I was very sad at Halloween thinking of him -he used to be part of trick or treating with the kids as we went around the neighborhood on a leash. In more recent years, he was excited to stand on the porch at the top of the stairs to greet every kid.
He was most notable and different from most other dogs because he really never barked. Seriously, we can almost count the times we actually heard him bark. We laughed that he’d probably just happily greet anyone that broke into the house. In later years, when we came in the door and he was really happy, he’d hop around and a few times would let out a single yelp. I actually got one on video last fall – I was so excited to actually capture it.
One of the only times I heard him bark or growl at someone was when he I heard him do a few yips at something I had in the living room prior to a fundraising party. I heard him making little noises and couldn’t figure out what it was. I went into the living room and he kept looking at me sort of worried as he thought there was a stranger in the house. It was a life-sized cardboard cutout of Obama. I became worried that maybe Sparky was a secret Republican all this time.
The most exciting day of Sparky’s life was when the cat brought a live mouse into the house and deposited in Julian’s room. Julian had just had a bath and was naked (he was a little kid) and jumped on his bunk bed and yelled out that there was a mouse in his room. The mouse ran around the room, between and under furniture and Sparky had never experienced the excitement of a mouse (schnauzers were bred to be rat-catchers). Between the screaming and yelling and laughing and hopping of our entire family, I’m sure we really got him revved up. John eventually caught it under a metal bowl and euphemistically “set him free” in the backyard. For days Sparky kept perkily looking in Julian’s room and smelling all over for the mouse that I’m sure he believed he’d rescued us from. We have the whole thing on video and it’s a family treasure. I’m crying laughing. Adrienne wanted to keep the mouse as a pet and I think Julian was reluctant to go back into his room, wondering what else the cat dragged in. Julian is interviewed on video and notes that it was the most exciting day of Sparky’s life. It probably was.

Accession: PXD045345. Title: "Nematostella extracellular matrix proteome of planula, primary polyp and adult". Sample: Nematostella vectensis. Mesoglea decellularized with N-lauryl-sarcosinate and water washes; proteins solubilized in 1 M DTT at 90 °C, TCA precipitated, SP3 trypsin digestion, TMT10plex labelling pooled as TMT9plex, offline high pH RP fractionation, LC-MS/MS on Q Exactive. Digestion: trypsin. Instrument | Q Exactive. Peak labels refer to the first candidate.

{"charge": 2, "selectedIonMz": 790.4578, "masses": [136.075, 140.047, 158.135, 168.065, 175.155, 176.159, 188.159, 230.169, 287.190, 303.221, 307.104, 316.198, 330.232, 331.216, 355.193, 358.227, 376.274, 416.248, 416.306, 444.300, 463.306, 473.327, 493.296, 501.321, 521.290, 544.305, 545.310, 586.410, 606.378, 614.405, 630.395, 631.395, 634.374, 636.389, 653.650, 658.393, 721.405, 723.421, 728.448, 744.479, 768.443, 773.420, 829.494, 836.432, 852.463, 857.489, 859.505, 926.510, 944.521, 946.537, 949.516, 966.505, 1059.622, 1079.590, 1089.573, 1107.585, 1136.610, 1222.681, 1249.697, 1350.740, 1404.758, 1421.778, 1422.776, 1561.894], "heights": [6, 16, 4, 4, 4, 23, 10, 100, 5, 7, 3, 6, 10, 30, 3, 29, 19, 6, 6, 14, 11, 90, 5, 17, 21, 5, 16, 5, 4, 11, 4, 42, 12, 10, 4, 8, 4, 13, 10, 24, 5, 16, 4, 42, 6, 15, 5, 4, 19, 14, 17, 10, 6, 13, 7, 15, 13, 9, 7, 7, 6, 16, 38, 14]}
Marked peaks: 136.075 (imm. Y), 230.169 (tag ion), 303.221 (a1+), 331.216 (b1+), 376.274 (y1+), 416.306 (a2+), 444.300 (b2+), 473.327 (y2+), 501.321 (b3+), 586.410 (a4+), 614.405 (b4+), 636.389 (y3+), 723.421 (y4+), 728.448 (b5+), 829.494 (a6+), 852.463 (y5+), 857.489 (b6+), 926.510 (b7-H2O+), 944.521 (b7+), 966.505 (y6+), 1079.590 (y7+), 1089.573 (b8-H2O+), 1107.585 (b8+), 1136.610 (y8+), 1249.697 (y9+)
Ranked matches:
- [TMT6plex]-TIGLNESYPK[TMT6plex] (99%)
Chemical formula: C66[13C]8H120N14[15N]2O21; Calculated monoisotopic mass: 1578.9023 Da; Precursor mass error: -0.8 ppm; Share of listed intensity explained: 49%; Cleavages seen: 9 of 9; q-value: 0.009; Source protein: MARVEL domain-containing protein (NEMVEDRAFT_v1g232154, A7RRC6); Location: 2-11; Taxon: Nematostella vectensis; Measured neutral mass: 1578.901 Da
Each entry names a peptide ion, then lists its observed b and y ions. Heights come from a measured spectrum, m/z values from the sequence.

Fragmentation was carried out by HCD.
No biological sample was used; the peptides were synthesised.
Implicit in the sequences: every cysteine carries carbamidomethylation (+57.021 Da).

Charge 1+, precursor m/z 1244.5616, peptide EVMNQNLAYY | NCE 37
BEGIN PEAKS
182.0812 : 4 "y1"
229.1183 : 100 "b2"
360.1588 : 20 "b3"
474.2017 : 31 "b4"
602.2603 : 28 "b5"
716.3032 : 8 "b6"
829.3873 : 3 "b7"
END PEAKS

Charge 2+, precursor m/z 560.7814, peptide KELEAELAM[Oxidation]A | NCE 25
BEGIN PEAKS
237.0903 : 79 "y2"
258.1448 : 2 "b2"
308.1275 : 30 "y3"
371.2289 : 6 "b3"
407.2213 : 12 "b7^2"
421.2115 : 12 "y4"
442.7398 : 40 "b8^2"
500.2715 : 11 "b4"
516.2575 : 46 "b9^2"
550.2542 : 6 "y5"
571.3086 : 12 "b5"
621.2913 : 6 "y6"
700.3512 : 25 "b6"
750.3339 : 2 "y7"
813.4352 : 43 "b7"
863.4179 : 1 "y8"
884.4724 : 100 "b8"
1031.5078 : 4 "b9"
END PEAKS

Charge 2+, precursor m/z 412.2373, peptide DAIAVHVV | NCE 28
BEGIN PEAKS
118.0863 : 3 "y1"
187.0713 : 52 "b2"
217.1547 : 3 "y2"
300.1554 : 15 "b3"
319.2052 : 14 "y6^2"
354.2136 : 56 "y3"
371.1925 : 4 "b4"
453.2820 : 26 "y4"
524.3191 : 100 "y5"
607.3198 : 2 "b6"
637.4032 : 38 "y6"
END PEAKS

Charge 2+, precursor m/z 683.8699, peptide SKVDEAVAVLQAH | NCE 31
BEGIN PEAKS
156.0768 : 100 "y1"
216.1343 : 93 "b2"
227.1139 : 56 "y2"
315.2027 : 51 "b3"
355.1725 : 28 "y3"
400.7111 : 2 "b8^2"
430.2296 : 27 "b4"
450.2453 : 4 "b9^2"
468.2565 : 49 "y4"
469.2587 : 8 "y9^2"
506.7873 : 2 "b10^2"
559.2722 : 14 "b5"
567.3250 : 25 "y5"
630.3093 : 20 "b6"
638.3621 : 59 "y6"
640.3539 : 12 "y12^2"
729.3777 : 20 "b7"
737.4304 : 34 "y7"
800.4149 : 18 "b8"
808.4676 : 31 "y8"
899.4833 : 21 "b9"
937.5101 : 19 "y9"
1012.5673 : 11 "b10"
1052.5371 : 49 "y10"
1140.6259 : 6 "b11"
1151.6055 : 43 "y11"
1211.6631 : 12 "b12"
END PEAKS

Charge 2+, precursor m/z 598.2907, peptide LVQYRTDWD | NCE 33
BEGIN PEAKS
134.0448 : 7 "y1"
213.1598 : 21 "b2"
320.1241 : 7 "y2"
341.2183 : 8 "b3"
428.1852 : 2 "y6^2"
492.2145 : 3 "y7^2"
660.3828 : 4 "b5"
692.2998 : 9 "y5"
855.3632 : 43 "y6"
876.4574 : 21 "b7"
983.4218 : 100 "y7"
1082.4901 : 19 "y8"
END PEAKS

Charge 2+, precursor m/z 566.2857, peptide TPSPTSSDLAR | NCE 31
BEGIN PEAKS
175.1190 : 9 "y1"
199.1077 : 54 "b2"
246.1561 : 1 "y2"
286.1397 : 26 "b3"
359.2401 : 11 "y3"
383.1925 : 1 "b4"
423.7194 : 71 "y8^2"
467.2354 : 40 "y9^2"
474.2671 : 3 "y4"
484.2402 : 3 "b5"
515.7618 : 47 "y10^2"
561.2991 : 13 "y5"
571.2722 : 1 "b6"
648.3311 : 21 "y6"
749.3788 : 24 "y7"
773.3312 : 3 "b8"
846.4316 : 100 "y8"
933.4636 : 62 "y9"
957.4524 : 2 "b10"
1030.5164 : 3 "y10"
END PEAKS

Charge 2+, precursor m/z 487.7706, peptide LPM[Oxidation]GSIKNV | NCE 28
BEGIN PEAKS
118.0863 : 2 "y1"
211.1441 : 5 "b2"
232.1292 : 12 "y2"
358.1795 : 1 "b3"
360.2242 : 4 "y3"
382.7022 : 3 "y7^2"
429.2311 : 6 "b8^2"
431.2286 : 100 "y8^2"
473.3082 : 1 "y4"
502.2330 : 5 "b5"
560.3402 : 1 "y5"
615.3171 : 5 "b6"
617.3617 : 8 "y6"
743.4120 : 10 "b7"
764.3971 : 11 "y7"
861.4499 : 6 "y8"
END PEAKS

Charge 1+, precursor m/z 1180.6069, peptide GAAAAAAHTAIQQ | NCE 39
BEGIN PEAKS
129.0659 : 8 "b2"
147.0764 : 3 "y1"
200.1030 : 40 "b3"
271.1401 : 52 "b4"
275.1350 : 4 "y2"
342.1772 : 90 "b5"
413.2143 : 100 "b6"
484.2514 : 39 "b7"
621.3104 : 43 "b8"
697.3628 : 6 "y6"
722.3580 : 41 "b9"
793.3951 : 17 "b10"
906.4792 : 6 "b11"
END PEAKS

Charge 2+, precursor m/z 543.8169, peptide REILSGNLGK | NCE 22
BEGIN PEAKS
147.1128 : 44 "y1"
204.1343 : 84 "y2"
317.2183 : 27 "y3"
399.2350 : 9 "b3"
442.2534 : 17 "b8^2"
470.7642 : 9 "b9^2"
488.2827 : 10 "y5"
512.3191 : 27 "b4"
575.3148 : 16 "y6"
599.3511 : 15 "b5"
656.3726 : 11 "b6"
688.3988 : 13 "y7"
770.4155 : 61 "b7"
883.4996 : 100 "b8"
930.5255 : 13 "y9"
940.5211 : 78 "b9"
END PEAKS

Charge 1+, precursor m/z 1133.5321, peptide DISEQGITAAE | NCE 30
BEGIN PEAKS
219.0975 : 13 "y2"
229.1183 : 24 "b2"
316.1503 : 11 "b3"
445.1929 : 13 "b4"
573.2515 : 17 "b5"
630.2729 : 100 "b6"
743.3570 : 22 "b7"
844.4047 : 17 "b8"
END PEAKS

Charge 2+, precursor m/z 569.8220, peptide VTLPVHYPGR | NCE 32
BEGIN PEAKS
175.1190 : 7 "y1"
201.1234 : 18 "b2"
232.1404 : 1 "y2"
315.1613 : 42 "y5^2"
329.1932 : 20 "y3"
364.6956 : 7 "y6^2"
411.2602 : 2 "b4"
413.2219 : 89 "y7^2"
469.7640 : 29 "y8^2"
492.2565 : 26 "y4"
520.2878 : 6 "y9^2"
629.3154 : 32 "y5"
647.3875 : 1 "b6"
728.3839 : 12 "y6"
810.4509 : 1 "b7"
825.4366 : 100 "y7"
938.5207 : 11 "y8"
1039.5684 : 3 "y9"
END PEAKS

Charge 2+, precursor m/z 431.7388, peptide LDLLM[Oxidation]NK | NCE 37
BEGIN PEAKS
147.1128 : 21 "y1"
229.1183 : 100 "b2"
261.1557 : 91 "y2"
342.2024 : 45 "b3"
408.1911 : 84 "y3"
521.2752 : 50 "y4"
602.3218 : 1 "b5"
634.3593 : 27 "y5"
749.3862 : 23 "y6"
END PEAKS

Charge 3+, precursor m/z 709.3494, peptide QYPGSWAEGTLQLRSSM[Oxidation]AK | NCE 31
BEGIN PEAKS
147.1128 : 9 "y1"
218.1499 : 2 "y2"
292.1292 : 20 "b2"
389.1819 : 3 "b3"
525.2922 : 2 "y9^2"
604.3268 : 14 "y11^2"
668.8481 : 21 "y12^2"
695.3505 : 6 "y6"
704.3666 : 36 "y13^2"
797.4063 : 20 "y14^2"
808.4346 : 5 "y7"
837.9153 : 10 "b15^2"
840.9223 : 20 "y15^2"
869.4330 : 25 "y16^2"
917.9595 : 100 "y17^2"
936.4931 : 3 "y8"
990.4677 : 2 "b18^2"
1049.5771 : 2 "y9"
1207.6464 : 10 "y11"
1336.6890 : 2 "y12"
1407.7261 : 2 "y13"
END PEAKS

When we got him all those years ago I calculated and would always remember that his life span would be until about when Adrienne went to college. As it happened, he lasted into the middle of her sophomore year, a pretty long schnauzer life of almost 16 years. He got old very quickly – really slowed down and after all the years of independence in the house, had to be carried down the stairs to go to the bathroom or down to the front yard to smell the smells. When Julian was home from college, he’d always take him out to the beach for long walks. He often had to carry him back to the car in the last year as he just got worn out – but he always tried to keep up and forgot he wasn’t a puppy. Both kids once they went to college always thought it might be the last time they saw him when they said goodbye to go back to their respective schools. I think to them they’d been saying goodbye for a few years already by the time it was the actual end.
But we finally had to say goodbye in February 2019 when it was clear something had gone wrong and he couldn’t walk, couldn’t really eat or get up. It was so very sad. We made an appointment on a Saturday afternoon with a vet that euthanizes your family pet in the comfort of his bed in your home (a god-send.) Both kids came home from the day before. They slept on the floor with him that night. It was a cold and stormy winter day here. I was so grateful we could all be at home to be together with Sparky and that we didn’t have to go out into the cold rain to take him to a vet table or office to say goodbye.
The kids went back to college the next day and, while still sad, I think may have moved on more quickly that John and I did. We just see Sparky everywhere – when we come in the door after work we still expect to see him excited to see us and wagging his stump. The doggy door to the back yard is permanently closed. I usually sew in our garage with the door open to the neighbors and he would hang out with me sitting in the driveway watching the world. Glimpses into rooms where I expect to see him laying down. Scraps of leftover chicken I think I’ll give to him as a treat but he’s not there.
In summary, it’s hard to imagine a dog that could ever be as easy, sweet, quiet and friendly as our Sparky in our hearts. He was perky, energetic, always forgiving and so very loving and happy.
No one ever called him a “damn dog”